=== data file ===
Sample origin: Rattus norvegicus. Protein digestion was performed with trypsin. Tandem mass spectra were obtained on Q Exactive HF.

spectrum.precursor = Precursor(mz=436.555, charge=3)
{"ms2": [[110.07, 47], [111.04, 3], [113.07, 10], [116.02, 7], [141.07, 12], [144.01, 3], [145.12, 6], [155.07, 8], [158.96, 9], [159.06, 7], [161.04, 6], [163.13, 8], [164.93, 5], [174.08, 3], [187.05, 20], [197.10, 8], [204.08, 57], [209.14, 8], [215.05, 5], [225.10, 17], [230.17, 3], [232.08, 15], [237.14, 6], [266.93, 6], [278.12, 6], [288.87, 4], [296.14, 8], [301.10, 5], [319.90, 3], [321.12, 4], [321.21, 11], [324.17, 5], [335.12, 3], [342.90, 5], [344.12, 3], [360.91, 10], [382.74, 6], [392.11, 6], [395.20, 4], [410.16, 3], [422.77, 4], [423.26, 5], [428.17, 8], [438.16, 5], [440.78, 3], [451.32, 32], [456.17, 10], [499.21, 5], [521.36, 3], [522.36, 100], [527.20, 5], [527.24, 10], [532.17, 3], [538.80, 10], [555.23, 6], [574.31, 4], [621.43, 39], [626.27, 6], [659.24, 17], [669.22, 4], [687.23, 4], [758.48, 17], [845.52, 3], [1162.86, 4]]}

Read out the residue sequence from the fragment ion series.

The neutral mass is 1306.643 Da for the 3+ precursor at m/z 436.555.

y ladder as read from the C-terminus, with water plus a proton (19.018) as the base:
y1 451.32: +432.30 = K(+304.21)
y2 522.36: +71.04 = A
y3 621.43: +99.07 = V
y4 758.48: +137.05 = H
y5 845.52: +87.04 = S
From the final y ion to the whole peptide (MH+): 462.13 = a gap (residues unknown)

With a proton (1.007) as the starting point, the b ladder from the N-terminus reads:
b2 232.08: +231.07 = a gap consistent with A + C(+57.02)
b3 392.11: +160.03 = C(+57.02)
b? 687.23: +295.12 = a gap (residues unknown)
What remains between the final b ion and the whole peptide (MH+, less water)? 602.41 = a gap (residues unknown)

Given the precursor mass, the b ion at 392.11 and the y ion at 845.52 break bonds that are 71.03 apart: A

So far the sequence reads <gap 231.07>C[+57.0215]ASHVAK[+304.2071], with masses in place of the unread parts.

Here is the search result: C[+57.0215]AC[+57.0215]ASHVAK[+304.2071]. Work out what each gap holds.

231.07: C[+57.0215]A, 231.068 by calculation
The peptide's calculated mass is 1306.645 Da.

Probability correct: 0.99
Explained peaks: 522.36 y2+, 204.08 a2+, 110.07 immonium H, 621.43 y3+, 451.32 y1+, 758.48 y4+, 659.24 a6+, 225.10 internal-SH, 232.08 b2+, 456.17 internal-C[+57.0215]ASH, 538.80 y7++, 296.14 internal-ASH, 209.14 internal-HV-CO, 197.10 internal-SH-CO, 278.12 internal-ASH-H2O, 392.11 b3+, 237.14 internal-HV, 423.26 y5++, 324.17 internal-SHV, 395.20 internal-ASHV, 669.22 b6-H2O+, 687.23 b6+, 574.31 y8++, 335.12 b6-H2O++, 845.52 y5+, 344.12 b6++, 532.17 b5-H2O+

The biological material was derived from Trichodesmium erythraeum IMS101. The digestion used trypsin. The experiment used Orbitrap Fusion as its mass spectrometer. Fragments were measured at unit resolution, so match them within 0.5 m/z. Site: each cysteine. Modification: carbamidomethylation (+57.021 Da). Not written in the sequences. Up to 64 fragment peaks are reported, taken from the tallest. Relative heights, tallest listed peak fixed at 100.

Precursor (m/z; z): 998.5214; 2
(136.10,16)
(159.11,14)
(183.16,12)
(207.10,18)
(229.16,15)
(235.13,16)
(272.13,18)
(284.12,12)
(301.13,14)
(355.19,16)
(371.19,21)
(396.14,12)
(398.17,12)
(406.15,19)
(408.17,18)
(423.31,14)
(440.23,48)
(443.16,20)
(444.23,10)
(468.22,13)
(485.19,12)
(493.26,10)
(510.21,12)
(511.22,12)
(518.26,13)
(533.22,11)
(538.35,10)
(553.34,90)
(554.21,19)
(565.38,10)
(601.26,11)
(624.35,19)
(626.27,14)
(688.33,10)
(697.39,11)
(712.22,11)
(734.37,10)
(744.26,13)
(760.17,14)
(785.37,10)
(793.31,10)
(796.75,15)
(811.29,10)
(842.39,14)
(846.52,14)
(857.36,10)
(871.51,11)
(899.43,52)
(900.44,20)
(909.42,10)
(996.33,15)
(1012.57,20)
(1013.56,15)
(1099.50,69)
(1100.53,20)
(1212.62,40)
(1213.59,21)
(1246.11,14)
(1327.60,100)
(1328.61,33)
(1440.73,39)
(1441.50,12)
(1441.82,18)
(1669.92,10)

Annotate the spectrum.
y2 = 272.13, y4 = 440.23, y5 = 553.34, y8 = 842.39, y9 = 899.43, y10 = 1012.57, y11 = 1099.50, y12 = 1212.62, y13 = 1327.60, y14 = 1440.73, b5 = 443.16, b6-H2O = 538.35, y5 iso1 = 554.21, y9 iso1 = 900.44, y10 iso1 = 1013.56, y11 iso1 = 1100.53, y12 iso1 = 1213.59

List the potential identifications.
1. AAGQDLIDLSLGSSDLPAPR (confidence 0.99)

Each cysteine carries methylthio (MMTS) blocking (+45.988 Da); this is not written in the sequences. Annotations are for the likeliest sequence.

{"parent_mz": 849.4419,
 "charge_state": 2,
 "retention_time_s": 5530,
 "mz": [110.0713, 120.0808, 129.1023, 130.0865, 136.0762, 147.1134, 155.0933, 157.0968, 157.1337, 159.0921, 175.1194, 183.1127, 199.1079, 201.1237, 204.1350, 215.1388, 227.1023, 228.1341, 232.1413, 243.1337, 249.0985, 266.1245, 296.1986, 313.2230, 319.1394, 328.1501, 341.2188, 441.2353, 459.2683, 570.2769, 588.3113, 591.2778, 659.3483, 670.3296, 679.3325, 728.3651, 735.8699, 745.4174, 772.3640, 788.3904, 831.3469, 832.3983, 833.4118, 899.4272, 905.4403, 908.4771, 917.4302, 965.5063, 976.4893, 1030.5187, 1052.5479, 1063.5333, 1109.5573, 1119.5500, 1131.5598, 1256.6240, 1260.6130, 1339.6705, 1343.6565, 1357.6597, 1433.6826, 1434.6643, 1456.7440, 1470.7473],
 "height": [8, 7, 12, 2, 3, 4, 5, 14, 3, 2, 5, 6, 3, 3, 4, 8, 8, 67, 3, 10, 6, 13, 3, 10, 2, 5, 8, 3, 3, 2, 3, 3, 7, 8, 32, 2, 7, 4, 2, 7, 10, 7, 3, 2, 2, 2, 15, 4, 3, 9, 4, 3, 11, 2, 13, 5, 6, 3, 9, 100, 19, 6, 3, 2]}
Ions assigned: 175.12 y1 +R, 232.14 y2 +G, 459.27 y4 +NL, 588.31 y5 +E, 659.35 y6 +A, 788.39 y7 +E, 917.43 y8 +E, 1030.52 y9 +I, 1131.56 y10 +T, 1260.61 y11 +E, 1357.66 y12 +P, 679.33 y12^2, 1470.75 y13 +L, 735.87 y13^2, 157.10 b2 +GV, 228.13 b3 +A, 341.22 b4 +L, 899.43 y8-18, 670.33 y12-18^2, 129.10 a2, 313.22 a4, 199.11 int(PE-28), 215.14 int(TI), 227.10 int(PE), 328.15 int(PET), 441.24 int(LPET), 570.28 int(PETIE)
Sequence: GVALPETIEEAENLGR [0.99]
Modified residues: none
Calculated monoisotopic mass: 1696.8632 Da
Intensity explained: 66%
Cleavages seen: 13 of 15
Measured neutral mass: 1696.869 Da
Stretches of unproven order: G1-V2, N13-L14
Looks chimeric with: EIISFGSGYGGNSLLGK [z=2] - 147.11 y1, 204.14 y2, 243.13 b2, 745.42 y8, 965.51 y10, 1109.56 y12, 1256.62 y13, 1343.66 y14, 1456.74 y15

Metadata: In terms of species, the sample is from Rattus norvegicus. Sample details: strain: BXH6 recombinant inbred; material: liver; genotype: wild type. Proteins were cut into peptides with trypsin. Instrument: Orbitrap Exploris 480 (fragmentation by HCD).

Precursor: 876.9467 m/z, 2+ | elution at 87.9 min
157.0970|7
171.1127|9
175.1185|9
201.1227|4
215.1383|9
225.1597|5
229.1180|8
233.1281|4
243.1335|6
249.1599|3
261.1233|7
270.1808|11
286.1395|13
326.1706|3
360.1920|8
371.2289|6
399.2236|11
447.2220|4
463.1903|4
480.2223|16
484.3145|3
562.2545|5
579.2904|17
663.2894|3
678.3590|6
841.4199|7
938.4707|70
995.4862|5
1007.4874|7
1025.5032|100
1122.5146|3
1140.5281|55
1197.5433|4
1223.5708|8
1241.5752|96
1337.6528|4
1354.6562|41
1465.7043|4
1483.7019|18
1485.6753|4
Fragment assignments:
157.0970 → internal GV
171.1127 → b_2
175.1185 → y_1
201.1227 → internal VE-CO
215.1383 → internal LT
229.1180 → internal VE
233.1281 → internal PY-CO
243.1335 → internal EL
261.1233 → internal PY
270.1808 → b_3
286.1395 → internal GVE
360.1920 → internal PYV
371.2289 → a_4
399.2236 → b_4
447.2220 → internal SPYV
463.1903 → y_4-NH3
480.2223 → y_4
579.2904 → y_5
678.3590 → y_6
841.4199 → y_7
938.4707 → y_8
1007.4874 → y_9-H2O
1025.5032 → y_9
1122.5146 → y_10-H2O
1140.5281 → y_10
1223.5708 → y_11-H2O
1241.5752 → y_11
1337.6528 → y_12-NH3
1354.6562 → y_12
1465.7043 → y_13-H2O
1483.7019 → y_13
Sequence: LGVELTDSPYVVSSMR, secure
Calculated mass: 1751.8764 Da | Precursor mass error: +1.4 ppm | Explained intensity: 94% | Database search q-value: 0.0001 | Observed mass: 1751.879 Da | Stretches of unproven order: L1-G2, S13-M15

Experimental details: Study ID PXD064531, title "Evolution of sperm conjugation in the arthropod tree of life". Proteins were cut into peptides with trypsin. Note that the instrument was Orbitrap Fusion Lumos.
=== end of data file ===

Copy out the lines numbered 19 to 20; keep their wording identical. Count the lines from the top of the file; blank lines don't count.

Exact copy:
So far the sequence reads <gap 231.07>C[+57.0215]ASHVAK[+304.2071], with masses in place of the unread parts.

Here is the search result: C[+57.0215]AC[+57.0215]ASHVAK[+304.2071]. Work out what each gap holds.